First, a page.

Slater Legal PLLC is skilled copyright counsel with a focus on visual arts, music, written works, and software.

Did you hire a contractor to build software or design a logo or website but didn’t commit anything to writing? Are you about to sign your first book or record deal? Have you seen your work on someone else’s publication, website, or social media feed? Here are a few things you should know about what is copyrightable, who owns a copyrighted work, and how to protect your work.

What is a copyrightable work?

Copyright law in the United States derives from Article 1, Section 8, Clause 8 of the U.S. Constitution, providing Congress the power “[t]o promote the progress of science and useful arts, by securing for limited times to authors and inventors the exclusive right to their respective writings and discoveries.”

Congress codified copyright law in Title 17 of the U.S. Code. Under 17 U.S.C. § 102, a copyrightable work is an original work of authorship which is fixed in a tangible medium of expression. Examples include:

  • Literary works
  • Music works
  • Dramatic works
  • Choreographic works
  • Pictorial, graphic, and sculptural works
  • Motion pictures and other audiovisual works
  • Sound recordings
  • Architectural works

Categories of copyrightable works are viewed broadly. For instance copyrightable software is considered a “literary work.”

What isn’t copyrightable?

Just because you create something, doesn’t necessarily mean it is capable of copyright protection. For instance, HTML that is not human-generated is not copyrightable as courts do not recognize computers as “authors” under the Copyright Act. The law also precludes copyright protection for:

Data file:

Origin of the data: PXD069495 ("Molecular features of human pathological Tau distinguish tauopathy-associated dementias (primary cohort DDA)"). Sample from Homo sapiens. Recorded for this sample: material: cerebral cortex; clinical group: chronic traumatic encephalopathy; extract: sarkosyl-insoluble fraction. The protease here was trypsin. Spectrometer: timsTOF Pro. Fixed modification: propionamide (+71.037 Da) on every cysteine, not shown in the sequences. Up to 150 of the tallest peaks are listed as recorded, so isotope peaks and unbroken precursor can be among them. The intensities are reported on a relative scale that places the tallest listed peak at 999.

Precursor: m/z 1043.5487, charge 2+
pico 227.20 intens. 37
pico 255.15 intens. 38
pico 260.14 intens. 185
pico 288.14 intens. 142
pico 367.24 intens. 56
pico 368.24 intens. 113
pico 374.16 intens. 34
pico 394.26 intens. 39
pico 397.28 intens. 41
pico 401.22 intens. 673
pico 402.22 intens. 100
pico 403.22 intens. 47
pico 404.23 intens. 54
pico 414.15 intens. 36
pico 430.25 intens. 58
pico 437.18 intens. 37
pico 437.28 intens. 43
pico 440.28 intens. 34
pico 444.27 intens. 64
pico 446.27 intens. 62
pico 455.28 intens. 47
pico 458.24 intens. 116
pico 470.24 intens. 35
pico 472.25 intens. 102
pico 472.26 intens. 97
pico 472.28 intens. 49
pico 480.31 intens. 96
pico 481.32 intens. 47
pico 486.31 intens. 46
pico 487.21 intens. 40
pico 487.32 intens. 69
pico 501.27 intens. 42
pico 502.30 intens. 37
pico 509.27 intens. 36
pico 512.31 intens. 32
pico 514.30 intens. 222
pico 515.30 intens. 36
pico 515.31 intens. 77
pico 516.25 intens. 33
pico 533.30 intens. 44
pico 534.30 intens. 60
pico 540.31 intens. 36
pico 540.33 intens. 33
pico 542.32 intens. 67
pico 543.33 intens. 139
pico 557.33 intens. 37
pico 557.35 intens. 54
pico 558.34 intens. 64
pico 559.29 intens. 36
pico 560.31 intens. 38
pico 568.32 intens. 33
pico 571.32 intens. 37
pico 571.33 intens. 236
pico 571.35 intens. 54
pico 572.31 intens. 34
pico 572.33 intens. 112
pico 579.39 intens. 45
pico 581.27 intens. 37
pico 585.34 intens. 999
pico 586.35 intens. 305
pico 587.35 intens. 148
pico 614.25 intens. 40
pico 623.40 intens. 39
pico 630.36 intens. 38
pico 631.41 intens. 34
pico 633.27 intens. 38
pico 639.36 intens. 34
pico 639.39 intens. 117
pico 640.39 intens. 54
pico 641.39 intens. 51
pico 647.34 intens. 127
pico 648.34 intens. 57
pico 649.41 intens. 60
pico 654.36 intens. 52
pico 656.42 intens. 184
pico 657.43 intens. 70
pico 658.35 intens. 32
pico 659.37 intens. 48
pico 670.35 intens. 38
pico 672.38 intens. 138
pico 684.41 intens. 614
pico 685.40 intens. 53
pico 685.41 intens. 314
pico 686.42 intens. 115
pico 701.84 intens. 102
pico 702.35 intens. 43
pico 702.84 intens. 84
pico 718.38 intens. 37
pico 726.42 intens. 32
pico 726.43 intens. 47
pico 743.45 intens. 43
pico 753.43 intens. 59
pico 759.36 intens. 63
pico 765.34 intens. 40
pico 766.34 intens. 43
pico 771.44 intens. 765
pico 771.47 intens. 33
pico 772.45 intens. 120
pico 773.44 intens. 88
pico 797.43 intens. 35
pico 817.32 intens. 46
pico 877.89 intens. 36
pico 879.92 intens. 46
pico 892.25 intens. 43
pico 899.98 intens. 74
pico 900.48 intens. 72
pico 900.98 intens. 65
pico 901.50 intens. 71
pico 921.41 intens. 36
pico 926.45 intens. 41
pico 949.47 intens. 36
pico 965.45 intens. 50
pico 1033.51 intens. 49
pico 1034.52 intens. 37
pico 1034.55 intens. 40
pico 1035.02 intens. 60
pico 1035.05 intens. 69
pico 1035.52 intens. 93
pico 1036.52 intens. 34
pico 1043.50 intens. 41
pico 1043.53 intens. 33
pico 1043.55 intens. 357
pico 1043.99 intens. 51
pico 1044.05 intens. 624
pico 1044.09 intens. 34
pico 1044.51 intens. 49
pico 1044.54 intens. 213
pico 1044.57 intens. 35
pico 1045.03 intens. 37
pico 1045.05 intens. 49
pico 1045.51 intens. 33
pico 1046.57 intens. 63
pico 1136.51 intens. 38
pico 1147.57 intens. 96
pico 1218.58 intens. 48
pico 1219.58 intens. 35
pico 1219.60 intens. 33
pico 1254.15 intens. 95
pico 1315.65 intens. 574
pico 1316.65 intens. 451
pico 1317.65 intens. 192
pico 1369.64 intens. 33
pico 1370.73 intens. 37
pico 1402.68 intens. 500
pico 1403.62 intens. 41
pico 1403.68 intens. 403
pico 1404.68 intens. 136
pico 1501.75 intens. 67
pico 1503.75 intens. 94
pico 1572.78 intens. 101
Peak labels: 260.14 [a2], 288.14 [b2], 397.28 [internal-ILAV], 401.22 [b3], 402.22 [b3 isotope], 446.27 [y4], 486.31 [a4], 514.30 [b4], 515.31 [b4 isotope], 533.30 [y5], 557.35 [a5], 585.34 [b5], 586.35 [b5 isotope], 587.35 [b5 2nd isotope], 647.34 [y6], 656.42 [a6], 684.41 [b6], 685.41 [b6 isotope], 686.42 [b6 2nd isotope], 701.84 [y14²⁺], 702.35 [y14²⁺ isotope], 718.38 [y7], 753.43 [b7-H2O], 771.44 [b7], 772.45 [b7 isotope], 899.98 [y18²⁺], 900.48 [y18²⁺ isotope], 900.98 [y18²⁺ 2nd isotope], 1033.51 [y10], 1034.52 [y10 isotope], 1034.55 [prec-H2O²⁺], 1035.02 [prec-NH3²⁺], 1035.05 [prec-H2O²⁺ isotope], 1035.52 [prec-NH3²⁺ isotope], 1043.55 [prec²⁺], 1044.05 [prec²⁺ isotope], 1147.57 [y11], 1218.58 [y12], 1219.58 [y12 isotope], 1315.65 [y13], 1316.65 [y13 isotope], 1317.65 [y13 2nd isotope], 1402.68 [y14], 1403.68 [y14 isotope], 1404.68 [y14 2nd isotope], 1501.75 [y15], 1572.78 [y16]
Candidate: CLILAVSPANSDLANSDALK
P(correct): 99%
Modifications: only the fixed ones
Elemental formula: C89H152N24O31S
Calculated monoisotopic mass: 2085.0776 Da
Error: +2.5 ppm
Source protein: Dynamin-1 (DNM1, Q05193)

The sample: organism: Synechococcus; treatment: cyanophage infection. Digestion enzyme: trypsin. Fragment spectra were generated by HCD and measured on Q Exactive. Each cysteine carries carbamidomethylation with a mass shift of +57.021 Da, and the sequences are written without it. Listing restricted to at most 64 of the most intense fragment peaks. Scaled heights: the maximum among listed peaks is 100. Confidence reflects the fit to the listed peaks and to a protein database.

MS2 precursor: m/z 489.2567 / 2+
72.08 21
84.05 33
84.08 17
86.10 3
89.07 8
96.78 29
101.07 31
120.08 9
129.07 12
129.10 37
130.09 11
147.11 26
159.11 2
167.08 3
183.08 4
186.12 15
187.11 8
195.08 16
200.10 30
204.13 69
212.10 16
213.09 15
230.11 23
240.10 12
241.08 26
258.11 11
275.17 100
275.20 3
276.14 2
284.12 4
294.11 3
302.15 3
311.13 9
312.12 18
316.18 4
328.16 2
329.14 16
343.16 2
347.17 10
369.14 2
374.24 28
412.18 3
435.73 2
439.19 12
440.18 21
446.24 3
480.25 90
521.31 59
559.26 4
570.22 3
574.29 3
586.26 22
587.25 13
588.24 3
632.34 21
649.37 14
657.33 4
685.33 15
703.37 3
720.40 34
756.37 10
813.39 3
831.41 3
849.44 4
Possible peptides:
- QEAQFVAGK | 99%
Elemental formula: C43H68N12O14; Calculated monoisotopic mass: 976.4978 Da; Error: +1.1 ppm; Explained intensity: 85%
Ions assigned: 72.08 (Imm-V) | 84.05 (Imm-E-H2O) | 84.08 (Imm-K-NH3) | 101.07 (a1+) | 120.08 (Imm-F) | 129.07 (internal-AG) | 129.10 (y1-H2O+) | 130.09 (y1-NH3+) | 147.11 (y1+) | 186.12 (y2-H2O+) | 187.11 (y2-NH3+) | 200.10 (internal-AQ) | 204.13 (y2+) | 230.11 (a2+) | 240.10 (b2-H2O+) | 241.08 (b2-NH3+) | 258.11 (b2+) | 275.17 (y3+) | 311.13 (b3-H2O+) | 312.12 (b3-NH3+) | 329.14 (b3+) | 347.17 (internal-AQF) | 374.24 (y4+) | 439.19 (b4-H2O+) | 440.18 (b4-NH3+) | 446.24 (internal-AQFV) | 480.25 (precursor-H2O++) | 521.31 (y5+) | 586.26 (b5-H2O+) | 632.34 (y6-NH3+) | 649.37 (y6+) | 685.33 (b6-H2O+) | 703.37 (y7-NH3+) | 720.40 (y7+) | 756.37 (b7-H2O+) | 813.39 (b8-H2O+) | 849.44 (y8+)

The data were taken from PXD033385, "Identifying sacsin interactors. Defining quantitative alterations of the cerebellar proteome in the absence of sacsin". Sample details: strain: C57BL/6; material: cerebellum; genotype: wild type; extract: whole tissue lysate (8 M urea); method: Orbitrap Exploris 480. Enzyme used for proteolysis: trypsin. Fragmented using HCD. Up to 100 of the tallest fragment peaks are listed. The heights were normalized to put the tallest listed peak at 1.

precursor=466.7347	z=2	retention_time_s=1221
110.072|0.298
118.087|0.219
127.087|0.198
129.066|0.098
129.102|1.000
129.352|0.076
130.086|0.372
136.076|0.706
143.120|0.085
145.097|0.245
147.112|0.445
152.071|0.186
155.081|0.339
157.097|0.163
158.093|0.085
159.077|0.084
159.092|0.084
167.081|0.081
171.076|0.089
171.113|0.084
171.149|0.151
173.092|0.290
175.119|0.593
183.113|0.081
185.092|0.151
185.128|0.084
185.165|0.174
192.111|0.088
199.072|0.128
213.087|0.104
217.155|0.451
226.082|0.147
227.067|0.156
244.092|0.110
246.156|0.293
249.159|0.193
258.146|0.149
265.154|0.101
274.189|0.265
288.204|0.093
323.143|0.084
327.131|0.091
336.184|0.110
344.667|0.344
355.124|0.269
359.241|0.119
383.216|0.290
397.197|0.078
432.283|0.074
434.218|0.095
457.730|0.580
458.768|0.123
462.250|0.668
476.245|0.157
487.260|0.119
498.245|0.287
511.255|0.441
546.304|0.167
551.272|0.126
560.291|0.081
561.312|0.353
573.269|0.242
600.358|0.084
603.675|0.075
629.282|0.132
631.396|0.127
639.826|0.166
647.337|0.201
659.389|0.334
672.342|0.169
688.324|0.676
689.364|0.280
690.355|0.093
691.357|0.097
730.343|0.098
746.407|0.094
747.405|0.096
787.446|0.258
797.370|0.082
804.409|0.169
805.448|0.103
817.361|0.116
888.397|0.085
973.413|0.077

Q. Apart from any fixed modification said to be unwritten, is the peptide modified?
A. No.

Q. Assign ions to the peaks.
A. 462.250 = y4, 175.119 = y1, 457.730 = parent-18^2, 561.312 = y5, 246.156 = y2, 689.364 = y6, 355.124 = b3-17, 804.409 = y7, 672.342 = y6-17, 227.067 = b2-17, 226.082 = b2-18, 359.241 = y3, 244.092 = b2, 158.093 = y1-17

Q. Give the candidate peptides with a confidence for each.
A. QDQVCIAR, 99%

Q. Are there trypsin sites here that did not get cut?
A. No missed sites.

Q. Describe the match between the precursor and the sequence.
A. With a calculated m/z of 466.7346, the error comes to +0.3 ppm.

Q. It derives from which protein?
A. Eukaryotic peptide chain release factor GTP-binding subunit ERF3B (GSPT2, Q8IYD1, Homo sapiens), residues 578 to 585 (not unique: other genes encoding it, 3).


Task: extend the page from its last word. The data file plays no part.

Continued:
• Ideas, processes, methods, systems
  • Titles, names, short phrases (in some cases, these can be protected as trademarks)
  • Facts and news
  • Works in the public domain
  • Unfixed works (like a contemporaneous, unrecorded speech)
  • Mechanical/utilitarian aspects of useful articles
  • Government works (17 U.S.C. §105)
  • Government edicts

Whether something is capable of copyright protection can be nuanced. Speak to experienced copyright counsel to help you determine whether your work, or someone else’s work that you wish to use or remix, is protectable.

Who owns a copyrighted work?

A person who creates a work (like a logo, blog post, or software code), is usually the author of that work for purposes of initial copyright ownership. See 17 U.S.C. § 201(a) (the Copyright Act provides that copyright ownership “vests initially in the author or authors of the work”). There is an exception for employees and contractors under the Copyright Act of 1976 called the “work for hire” doctrine. See 17 U.S.C. § 201(b).

Works for hire

Section 101 of the Copyright Act (17 U.S.C. § 101) defines a “work made for hire” in two parts:

  • works prepared by an employee within the scope of their employment, or
  • a work specially ordered or commissioned for use as a part of a collective work, motion picture or other audiovisual work, translation, supplementary work, etc., but only if the parties agree in writing that the commissioned work will be considered a “work for hire.”

For specially commissioned works, courts have found retroactive attempts to make a “work for hire” void.